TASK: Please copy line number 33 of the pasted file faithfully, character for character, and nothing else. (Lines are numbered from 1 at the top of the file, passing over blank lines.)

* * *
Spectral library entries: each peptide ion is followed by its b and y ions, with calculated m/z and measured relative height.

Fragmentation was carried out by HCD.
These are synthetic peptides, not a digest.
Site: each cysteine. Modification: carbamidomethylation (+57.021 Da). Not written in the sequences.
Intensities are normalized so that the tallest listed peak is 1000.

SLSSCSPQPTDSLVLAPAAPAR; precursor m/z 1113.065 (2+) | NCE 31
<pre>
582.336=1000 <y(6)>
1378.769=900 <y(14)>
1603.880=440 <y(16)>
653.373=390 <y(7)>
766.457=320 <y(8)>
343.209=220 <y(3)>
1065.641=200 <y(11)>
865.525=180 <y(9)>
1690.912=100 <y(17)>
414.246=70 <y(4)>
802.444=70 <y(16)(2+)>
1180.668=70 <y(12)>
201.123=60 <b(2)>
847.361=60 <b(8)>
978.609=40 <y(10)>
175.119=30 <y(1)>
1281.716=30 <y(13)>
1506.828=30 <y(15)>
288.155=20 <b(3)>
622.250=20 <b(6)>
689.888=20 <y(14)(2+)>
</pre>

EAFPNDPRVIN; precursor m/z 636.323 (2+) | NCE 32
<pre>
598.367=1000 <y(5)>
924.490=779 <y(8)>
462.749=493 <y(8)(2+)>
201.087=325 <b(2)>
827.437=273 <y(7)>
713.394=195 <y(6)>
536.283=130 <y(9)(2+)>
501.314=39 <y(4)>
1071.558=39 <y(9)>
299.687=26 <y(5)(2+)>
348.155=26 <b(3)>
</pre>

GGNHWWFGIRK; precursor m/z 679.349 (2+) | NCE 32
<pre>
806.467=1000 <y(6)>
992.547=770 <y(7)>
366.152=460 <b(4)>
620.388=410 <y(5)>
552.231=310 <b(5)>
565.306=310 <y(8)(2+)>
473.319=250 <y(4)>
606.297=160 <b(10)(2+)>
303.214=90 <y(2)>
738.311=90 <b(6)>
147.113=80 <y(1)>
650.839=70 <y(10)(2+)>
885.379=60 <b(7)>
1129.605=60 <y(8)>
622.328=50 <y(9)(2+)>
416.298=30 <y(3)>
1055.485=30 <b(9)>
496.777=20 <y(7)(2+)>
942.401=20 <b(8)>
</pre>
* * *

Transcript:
924.490=779 <y(8)>